5. The Expendable Man (New York Review Books Classics) by Dorothy B. Hughes, afterword by Walter Mosley
    (NYRB Classics, 2012-07-03, Paperback)
    “It was surprising what old experiences remembered could do to a presumably educated, civilized man.” And Hugh Denismore, a young doctor driving his mother’s Cadillac from Los Angeles to Phoenix, is eminently educated and civilized. He is privileged, would seem to have the world at his feet, even. Then why does the sight of a few redneck teenagers disconcert him? Why is he reluctant to pick up a disheveled girl hitchhiking along the desert highway? And why is he the first person the police suspect when she is found dead in Arizona a few days later?Dorothy B. Hughes ranks with Raymond Chandler and Patricia Highsmith as a master of mid-century noir. In books like In a Lonely Place and Ride the Pink Horse she exposed a seething discontent underneath the veneer of twentieth-century prosperity. With The Expendable Man, first published in 1963, Hughes upends the conventions of the wrong-man narrative to deliver a story that engages readers even as it implicates them in the greatest of all American crimes.

     

  6. Snow-Storm in August: Washington City, Francis Scott Key, and the Forgotten Race Riot of 1835 by Jefferson Morley
    (Nan A. Talese, 2012-07-03, Hardcover)
    A gripping narrative history of the explosive events that drew together Francis Scott Key, Andrew Jackson, and an 18-year-old slave on trial for attempted murder. In 1835, the city of Washington pulsed with change. As newly freed African Americans from the South poured in, free blacks outnumbered slaves for the first time. Radical notions of abolishing slavery circulated on the city’s streets, and white residents were forced to confront new ideas of what the nation’s future might look like.On the night of August 4th, Arthur Bowen, an eighteen-year-old slave, stumbled into the bedroom where his owner, Anna Thornton, slept. He had an ax in the crook of his arm. An alarm was raised, and he ran away. Word of the incident spread rapidly, and within days, Washington’s first race riot exploded, as whites fearing a slave rebellion attacked the property of the free blacks. Residents dubbed the event the “Snow-Storm,” in reference to the central role of Beverly Snow, a flamboyant former slave turned successful restaurateur, who became the target of the mob’s rage.In the wake of the riot came two sensational criminal trials that gripped the city. Prosecuting both cases was none other than Francis Scott Key, a politically ambitious attorney famous for writing the lyrics to “The Star-Spangled Banner,” who few now remember served as the city’s district attorney for eight years. Key defended slavery until the twilight’s last gleaming, and pandered to racial fears by seeking capital punishment for Arthur Bowen. But in a surprise twist his prosecution was thwarted by Arthur’s ostensible victim, Anna Thornton, a respected socialite who sought the help of President Andrew Jackson.Ranging beyond the familiar confines of the White House and the Capitol, Snow-Storm in August delivers readers into an unknown chapter of American history with a textured and absorbing account of the racial secrets and contradictions that coursed beneath the freewheeling capital of a rising world power.”Snow-Storm in August is the sort of book I most love to read: history so fresh it feels alive, yet introducing me to a time and place that I had little known or utterly misunderstood. After reading Jefferson Morley’s vibrant account, one can never hear ‘The Star-Spangled Banner’ the same way again.”—David Maraniss, author of Barack Obama: The Story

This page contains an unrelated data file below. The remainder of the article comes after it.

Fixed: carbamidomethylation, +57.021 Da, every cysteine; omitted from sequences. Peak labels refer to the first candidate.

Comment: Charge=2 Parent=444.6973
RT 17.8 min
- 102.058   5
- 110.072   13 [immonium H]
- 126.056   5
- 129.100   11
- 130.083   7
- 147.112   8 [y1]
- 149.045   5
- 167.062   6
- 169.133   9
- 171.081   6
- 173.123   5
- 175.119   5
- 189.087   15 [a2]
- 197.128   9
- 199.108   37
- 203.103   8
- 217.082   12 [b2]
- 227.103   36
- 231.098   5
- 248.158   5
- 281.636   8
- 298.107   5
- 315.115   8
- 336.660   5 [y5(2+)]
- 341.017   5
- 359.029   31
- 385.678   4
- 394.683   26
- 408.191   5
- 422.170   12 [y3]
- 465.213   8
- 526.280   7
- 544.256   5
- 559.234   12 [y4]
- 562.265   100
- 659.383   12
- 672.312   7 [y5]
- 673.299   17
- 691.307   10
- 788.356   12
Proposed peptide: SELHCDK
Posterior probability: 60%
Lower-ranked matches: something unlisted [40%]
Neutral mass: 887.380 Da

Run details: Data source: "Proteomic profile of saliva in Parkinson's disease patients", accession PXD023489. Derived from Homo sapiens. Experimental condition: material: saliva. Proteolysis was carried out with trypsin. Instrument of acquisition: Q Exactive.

7. When Sunday Comes Again by Terry E. Hill
    (Kensington, 2012-07-01, Paperback)

     

  8. Tell Me No Secrets by Nikki Michelle
    (Kensington, 2012-07-01, Paperback)

     

  9. Beautiful, Dirty, Rich: A Novel by J. D. Mason
    (St. Martin’s Press, 2012-07-03, Hardcover)
    A gripping new novel from bestselling author J.D. Mason about a wealthy Texas family and the one woman who holds— and will reveal—all their dirty secrets  Desdimona Green has been the name on everyone’s lips in Blink, Texas. Twenty-five years ago, at the age of eighteen, she shot and killed one of the wealthiest men and pillars of the community, oil baron Julian Gatewood. The Gatewood family was considered untouchable, so the whole state of Texas was rocked to its core over Julian’s murder. They were even more shocked to discover that Desi is Julian’s daughter and her mother had been his lover for years. But when Desi gets out of jail and promptly inherits millions from Julian’s estate, everyone knows that there is much more to the story—and Desi Green is the keeper of the Gatewood secrets, including what happened the night J ulian died. When a famous true crime reporter shows up on her doorstep wanting the full story, Desi agrees to reveal all, much to the horror of the Gatewoods, who will do anything to stop her. But Desi has more than a few tricks up her sleeve…